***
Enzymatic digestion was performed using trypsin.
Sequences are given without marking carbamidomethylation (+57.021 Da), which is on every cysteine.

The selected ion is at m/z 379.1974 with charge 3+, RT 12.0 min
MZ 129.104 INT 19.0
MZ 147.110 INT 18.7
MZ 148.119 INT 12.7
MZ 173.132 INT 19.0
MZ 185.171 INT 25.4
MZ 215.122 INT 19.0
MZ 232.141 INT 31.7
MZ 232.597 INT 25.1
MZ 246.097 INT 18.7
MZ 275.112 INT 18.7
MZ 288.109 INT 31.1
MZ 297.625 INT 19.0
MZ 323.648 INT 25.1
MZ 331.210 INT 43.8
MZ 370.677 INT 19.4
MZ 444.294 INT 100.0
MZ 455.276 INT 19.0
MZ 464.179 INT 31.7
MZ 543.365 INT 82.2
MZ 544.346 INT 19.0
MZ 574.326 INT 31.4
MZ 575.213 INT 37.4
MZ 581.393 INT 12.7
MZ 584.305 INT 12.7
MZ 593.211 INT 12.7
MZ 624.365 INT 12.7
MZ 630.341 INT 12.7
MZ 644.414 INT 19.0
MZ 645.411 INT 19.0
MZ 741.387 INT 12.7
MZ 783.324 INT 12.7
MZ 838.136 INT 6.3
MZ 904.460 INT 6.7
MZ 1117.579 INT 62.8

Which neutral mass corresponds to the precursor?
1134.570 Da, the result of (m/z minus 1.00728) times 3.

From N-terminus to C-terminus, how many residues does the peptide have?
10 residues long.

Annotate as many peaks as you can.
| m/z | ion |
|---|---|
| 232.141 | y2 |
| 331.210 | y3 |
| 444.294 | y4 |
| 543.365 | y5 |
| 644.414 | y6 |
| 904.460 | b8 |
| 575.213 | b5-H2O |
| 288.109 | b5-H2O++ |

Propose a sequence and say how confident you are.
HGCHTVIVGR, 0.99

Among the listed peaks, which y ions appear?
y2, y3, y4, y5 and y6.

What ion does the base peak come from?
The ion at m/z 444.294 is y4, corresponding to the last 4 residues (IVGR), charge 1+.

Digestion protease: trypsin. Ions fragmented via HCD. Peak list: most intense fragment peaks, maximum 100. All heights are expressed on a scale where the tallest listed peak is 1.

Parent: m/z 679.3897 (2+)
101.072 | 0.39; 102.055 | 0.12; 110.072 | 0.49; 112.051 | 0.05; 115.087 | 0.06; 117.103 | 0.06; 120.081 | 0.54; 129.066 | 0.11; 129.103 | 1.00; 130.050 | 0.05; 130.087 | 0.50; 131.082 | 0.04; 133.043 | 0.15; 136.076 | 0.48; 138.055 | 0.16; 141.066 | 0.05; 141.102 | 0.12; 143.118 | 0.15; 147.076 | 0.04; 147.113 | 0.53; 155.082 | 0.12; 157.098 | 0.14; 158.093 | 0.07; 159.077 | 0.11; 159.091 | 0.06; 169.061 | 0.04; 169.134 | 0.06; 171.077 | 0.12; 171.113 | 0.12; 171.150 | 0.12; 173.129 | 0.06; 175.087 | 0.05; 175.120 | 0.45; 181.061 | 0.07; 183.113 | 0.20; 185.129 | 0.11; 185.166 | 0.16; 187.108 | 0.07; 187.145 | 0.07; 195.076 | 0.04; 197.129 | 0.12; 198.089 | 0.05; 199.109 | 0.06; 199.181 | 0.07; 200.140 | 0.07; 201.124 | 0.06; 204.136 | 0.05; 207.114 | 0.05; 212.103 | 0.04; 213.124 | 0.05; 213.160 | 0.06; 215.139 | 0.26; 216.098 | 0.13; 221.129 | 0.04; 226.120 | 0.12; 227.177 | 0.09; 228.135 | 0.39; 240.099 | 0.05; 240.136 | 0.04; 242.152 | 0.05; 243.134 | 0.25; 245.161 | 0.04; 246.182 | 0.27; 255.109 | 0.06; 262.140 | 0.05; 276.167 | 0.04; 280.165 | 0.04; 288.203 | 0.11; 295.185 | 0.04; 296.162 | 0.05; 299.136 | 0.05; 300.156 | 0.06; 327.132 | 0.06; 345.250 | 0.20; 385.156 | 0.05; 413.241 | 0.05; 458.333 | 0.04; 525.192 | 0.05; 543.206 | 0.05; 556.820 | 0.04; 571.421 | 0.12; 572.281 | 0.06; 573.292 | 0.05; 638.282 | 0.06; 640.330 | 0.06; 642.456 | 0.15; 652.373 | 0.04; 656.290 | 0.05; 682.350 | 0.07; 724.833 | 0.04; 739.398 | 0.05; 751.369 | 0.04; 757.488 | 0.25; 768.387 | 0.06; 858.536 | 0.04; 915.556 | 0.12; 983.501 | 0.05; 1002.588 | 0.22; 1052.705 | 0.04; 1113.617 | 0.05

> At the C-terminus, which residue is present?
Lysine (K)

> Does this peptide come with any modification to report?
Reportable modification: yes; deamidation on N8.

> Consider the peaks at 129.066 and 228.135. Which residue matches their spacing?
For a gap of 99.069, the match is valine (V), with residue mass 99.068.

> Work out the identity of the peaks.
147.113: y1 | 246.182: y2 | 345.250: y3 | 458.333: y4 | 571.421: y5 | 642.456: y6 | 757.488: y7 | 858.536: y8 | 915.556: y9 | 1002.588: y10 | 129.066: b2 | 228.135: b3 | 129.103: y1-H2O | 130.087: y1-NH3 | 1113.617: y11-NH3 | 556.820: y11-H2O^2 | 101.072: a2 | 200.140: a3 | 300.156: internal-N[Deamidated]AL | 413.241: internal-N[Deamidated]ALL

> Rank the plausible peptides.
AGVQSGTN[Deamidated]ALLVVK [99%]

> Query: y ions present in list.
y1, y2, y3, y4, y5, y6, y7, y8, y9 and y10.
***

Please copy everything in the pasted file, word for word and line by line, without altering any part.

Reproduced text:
Enzymatic digestion was performed using trypsin.
Sequences are given without marking carbamidomethylation (+57.021 Da), which is on every cysteine.

The selected ion is at m/z 379.1974 with charge 3+, RT 12.0 min
MZ 129.104 INT 19.0
MZ 147.110 INT 18.7
MZ 148.119 INT 12.7
MZ 173.132 INT 19.0
MZ 185.171 INT 25.4
MZ 215.122 INT 19.0
MZ 232.141 INT 31.7
MZ 232.597 INT 25.1
MZ 246.097 INT 18.7
MZ 275.112 INT 18.7
MZ 288.109 INT 31.1
MZ 297.625 INT 19.0
MZ 323.648 INT 25.1
MZ 331.210 INT 43.8
MZ 370.677 INT 19.4
MZ 444.294 INT 100.0
MZ 455.276 INT 19.0
MZ 464.179 INT 31.7
MZ 543.365 INT 82.2
MZ 544.346 INT 19.0
MZ 574.326 INT 31.4
MZ 575.213 INT 37.4
MZ 581.393 INT 12.7
MZ 584.305 INT 12.7
MZ 593.211 INT 12.7
MZ 624.365 INT 12.7
MZ 630.341 INT 12.7
MZ 644.414 INT 19.0
MZ 645.411 INT 19.0
MZ 741.387 INT 12.7
MZ 783.324 INT 12.7
MZ 838.136 INT 6.3
MZ 904.460 INT 6.7
MZ 1117.579 INT 62.8

Which neutral mass corresponds to the precursor?
1134.570 Da, the result of (m/z minus 1.00728) times 3.

From N-terminus to C-terminus, how many residues does the peptide have?
10 residues long.

Annotate as many peaks as you can.
| m/z | ion |
|---|---|
| 232.141 | y2 |
| 331.210 | y3 |
| 444.294 | y4 |
| 543.365 | y5 |
| 644.414 | y6 |
| 904.460 | b8 |
| 575.213 | b5-H2O |
| 288.109 | b5-H2O++ |

Propose a sequence and say how confident you are.
HGCHTVIVGR, 0.99

Among the listed peaks, which y ions appear?
y2, y3, y4, y5 and y6.

What ion does the base peak come from?
The ion at m/z 444.294 is y4, corresponding to the last 4 residues (IVGR), charge 1+.

Digestion protease: trypsin. Ions fragmented via HCD. Peak list: most intense fragment peaks, maximum 100. All heights are expressed on a scale where the tallest listed peak is 1.

Parent: m/z 679.3897 (2+)
101.072 | 0.39; 102.055 | 0.12; 110.072 | 0.49; 112.051 | 0.05; 115.087 | 0.06; 117.103 | 0.06; 120.081 | 0.54; 129.066 | 0.11; 129.103 | 1.00; 130.050 | 0.05; 130.087 | 0.50; 131.082 | 0.04; 133.043 | 0.15; 136.076 | 0.48; 138.055 | 0.16; 141.066 | 0.05; 141.102 | 0.12; 143.118 | 0.15; 147.076 | 0.04; 147.113 | 0.53; 155.082 | 0.12; 157.098 | 0.14; 158.093 | 0.07; 159.077 | 0.11; 159.091 | 0.06; 169.061 | 0.04; 169.134 | 0.06; 171.077 | 0.12; 171.113 | 0.12; 171.150 | 0.12; 173.129 | 0.06; 175.087 | 0.05; 175.120 | 0.45; 181.061 | 0.07; 183.113 | 0.20; 185.129 | 0.11; 185.166 | 0.16; 187.108 | 0.07; 187.145 | 0.07; 195.076 | 0.04; 197.129 | 0.12; 198.089 | 0.05; 199.109 | 0.06; 199.181 | 0.07; 200.140 | 0.07; 201.124 | 0.06; 204.136 | 0.05; 207.114 | 0.05; 212.103 | 0.04; 213.124 | 0.05; 213.160 | 0.06; 215.139 | 0.26; 216.098 | 0.13; 221.129 | 0.04; 226.120 | 0.12; 227.177 | 0.09; 228.135 | 0.39; 240.099 | 0.05; 240.136 | 0.04; 242.152 | 0.05; 243.134 | 0.25; 245.161 | 0.04; 246.182 | 0.27; 255.109 | 0.06; 262.140 | 0.05; 276.167 | 0.04; 280.165 | 0.04; 288.203 | 0.11; 295.185 | 0.04; 296.162 | 0.05; 299.136 | 0.05; 300.156 | 0.06; 327.132 | 0.06; 345.250 | 0.20; 385.156 | 0.05; 413.241 | 0.05; 458.333 | 0.04; 525.192 | 0.05; 543.206 | 0.05; 556.820 | 0.04; 571.421 | 0.12; 572.281 | 0.06; 573.292 | 0.05; 638.282 | 0.06; 640.330 | 0.06; 642.456 | 0.15; 652.373 | 0.04; 656.290 | 0.05; 682.350 | 0.07; 724.833 | 0.04; 739.398 | 0.05; 751.369 | 0.04; 757.488 | 0.25; 768.387 | 0.06; 858.536 | 0.04; 915.556 | 0.12; 983.501 | 0.05; 1002.588 | 0.22; 1052.705 | 0.04; 1113.617 | 0.05

> At the C-terminus, which residue is present?
Lysine (K)

> Does this peptide come with any modification to report?
Reportable modification: yes; deamidation on N8.

> Consider the peaks at 129.066 and 228.135. Which residue matches their spacing?
For a gap of 99.069, the match is valine (V), with residue mass 99.068.

> Work out the identity of the peaks.
147.113: y1 | 246.182: y2 | 345.250: y3 | 458.333: y4 | 571.421: y5 | 642.456: y6 | 757.488: y7 | 858.536: y8 | 915.556: y9 | 1002.588: y10 | 129.066: b2 | 228.135: b3 | 129.103: y1-H2O | 130.087: y1-NH3 | 1113.617: y11-NH3 | 556.820: y11-H2O^2 | 101.072: a2 | 200.140: a3 | 300.156: internal-N[Deamidated]AL | 413.241: internal-N[Deamidated]ALL

> Rank the plausible peptides.
AGVQSGTN[Deamidated]ALLVVK [99%]

> Query: y ions present in list.
y1, y2, y3, y4, y5, y6, y7, y8, y9 and y10.